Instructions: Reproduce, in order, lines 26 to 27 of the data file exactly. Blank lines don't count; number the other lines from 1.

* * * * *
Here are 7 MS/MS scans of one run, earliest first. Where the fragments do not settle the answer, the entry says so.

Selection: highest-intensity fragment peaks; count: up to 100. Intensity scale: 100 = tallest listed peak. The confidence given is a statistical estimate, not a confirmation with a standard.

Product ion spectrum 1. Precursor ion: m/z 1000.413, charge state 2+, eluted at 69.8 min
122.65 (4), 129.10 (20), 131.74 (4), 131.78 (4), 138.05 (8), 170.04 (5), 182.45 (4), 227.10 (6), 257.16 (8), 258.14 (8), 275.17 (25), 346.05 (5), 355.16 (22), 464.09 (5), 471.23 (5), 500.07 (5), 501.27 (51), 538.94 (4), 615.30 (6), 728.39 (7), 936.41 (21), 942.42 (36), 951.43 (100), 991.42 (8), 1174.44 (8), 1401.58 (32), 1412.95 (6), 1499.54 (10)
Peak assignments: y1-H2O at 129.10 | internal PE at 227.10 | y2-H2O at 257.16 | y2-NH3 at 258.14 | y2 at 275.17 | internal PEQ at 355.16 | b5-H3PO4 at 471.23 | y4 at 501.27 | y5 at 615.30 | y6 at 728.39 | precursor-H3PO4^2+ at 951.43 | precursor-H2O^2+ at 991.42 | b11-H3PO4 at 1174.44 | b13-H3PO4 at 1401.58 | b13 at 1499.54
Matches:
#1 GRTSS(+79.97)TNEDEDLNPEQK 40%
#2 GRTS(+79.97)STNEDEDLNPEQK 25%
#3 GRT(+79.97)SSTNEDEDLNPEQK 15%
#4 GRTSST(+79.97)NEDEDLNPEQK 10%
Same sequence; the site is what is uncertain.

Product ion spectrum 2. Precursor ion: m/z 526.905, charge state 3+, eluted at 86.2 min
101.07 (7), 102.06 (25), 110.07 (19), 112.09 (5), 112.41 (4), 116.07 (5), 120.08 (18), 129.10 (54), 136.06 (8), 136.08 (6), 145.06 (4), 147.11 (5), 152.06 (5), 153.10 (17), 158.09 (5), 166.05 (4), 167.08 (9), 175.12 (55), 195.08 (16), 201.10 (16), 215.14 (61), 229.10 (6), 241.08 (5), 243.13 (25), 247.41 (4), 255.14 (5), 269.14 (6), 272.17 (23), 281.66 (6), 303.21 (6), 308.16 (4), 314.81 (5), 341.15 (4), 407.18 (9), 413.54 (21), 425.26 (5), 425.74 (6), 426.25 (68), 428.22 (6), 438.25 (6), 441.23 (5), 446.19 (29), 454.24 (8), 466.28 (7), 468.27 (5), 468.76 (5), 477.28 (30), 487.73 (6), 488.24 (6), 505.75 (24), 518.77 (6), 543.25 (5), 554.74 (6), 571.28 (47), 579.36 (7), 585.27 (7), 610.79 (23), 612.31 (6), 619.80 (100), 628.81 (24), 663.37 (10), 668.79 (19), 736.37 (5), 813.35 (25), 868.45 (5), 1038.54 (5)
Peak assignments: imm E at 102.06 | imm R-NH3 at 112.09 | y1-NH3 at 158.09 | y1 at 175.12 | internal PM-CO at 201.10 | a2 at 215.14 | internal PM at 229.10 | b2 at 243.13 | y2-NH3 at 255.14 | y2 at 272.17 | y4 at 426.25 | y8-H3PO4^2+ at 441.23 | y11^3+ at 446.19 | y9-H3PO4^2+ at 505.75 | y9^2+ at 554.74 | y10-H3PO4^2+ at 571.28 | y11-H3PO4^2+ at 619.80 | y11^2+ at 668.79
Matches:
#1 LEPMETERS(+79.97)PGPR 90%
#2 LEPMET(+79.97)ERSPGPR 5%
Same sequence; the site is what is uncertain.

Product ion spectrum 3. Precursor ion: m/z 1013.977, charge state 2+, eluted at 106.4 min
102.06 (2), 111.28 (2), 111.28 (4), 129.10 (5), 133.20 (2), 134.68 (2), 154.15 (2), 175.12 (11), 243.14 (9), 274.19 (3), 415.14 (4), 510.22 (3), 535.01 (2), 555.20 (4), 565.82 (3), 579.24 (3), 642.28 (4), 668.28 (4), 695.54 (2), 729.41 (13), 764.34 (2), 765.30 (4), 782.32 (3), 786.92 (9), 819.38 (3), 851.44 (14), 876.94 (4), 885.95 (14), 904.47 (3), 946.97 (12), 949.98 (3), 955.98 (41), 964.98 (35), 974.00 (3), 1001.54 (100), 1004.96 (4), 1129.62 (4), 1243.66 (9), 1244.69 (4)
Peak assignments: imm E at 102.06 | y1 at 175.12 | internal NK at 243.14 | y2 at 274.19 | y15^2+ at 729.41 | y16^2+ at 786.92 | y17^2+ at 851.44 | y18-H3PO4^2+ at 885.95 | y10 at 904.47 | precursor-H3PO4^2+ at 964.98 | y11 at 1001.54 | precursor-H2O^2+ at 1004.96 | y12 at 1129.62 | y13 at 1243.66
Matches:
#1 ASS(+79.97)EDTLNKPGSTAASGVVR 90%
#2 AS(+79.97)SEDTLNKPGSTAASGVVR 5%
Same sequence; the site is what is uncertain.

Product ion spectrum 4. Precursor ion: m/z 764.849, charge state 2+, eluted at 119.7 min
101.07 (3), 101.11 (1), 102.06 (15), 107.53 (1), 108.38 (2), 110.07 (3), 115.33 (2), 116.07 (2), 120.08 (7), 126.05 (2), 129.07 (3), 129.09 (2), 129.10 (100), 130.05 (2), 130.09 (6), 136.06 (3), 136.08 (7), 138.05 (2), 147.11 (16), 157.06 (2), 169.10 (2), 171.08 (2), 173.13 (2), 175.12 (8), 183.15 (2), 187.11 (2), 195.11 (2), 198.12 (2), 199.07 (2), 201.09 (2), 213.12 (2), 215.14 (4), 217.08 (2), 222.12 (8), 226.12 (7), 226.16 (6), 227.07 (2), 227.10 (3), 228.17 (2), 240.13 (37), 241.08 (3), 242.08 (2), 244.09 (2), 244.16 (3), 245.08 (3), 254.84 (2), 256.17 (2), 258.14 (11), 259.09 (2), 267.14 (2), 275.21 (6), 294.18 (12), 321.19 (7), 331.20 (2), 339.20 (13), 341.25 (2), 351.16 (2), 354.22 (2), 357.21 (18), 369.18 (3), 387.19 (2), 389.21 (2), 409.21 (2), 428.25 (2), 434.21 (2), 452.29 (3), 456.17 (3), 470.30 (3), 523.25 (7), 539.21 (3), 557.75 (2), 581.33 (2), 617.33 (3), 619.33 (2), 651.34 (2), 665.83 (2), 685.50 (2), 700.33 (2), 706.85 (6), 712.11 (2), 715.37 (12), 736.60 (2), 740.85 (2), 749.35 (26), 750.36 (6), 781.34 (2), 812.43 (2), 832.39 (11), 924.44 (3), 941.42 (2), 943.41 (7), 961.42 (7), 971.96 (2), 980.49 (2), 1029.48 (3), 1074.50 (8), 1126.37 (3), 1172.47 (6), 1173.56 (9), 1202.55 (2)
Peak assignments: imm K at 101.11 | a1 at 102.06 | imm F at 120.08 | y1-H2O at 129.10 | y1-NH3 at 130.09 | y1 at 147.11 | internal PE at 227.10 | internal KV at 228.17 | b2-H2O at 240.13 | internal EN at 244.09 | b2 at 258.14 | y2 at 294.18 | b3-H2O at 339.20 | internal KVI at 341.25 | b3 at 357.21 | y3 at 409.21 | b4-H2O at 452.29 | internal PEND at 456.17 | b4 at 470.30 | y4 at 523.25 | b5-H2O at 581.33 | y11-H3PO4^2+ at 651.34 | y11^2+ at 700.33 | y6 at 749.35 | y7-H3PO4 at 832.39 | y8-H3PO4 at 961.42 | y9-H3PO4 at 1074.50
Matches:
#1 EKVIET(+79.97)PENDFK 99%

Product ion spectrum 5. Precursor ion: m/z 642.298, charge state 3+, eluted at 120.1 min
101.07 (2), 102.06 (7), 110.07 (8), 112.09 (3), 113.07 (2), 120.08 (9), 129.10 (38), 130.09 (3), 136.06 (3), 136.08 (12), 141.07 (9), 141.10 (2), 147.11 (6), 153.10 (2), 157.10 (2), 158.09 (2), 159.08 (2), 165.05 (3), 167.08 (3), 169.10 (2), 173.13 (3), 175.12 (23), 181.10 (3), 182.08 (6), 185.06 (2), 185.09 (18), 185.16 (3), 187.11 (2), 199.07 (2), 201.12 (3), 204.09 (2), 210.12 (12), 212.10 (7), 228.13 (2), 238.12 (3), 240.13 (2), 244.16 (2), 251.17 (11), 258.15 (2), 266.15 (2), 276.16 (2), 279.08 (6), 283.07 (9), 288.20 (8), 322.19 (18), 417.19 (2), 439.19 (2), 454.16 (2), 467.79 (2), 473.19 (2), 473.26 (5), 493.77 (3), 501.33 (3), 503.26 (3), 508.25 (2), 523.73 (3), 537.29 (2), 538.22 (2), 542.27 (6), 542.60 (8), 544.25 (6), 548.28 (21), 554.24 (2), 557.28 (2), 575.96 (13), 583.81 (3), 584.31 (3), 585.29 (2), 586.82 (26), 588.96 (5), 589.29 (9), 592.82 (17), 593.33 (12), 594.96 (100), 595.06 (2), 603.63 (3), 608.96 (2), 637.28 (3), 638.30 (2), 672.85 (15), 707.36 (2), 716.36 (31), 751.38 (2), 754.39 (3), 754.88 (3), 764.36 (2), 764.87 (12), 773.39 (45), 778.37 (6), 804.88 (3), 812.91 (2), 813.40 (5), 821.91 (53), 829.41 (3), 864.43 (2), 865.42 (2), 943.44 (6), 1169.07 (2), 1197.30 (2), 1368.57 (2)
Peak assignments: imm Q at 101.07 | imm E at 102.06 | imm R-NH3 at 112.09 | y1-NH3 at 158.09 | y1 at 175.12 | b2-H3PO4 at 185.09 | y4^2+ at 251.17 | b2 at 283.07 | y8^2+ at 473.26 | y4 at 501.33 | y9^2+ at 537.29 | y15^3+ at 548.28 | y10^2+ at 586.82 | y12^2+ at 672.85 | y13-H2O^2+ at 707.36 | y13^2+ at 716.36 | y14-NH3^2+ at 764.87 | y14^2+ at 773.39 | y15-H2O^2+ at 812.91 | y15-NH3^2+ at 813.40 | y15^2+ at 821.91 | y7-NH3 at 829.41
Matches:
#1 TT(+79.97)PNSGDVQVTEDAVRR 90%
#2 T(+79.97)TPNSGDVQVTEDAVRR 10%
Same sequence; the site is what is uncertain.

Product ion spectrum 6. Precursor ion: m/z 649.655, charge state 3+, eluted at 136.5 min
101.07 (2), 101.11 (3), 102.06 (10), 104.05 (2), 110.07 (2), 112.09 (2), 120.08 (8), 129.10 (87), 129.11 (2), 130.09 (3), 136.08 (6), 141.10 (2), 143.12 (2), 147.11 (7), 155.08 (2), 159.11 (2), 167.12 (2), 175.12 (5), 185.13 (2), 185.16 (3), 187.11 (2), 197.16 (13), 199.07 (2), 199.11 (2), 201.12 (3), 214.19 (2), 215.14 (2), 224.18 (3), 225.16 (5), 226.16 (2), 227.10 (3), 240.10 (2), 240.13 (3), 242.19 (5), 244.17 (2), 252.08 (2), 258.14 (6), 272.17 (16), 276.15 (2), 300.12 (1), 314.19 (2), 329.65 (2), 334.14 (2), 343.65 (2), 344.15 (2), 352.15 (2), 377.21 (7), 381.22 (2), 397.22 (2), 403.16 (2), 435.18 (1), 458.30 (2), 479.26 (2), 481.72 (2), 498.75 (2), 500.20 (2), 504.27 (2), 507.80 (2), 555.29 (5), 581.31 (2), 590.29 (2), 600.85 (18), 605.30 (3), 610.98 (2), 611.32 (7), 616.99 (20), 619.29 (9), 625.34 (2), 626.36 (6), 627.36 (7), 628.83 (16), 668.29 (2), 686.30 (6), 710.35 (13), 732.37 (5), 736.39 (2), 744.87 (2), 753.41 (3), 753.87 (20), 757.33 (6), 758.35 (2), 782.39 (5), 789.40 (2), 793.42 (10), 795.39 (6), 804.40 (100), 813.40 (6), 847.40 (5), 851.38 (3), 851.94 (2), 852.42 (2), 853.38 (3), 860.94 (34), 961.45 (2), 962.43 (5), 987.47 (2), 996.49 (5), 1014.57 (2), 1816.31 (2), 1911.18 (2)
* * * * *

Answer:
Product ion spectrum 4. Precursor ion: m/z 764.849, charge state 2+, eluted at 119.7 min
101.07 (3), 101.11 (1), 102.06 (15), 107.53 (1), 108.38 (2), 110.07 (3), 115.33 (2), 116.07 (2), 120.08 (7), 126.05 (2), 129.07 (3), 129.09 (2), 129.10 (100), 130.05 (2), 130.09 (6), 136.06 (3), 136.08 (7), 138.05 (2), 147.11 (16), 157.06 (2), 169.10 (2), 171.08 (2), 173.13 (2), 175.12 (8), 183.15 (2), 187.11 (2), 195.11 (2), 198.12 (2), 199.07 (2), 201.09 (2), 213.12 (2), 215.14 (4), 217.08 (2), 222.12 (8), 226.12 (7), 226.16 (6), 227.07 (2), 227.10 (3), 228.17 (2), 240.13 (37), 241.08 (3), 242.08 (2), 244.09 (2), 244.16 (3), 245.08 (3), 254.84 (2), 256.17 (2), 258.14 (11), 259.09 (2), 267.14 (2), 275.21 (6), 294.18 (12), 321.19 (7), 331.20 (2), 339.20 (13), 341.25 (2), 351.16 (2), 354.22 (2), 357.21 (18), 369.18 (3), 387.19 (2), 389.21 (2), 409.21 (2), 428.25 (2), 434.21 (2), 452.29 (3), 456.17 (3), 470.30 (3), 523.25 (7), 539.21 (3), 557.75 (2), 581.33 (2), 617.33 (3), 619.33 (2), 651.34 (2), 665.83 (2), 685.50 (2), 700.33 (2), 706.85 (6), 712.11 (2), 715.37 (12), 736.60 (2), 740.85 (2), 749.35 (26), 750.36 (6), 781.34 (2), 812.43 (2), 832.39 (11), 924.44 (3), 941.42 (2), 943.41 (7), 961.42 (7), 971.96 (2), 980.49 (2), 1029.48 (3), 1074.50 (8), 1126.37 (3), 1172.47 (6), 1173.56 (9), 1202.55 (2)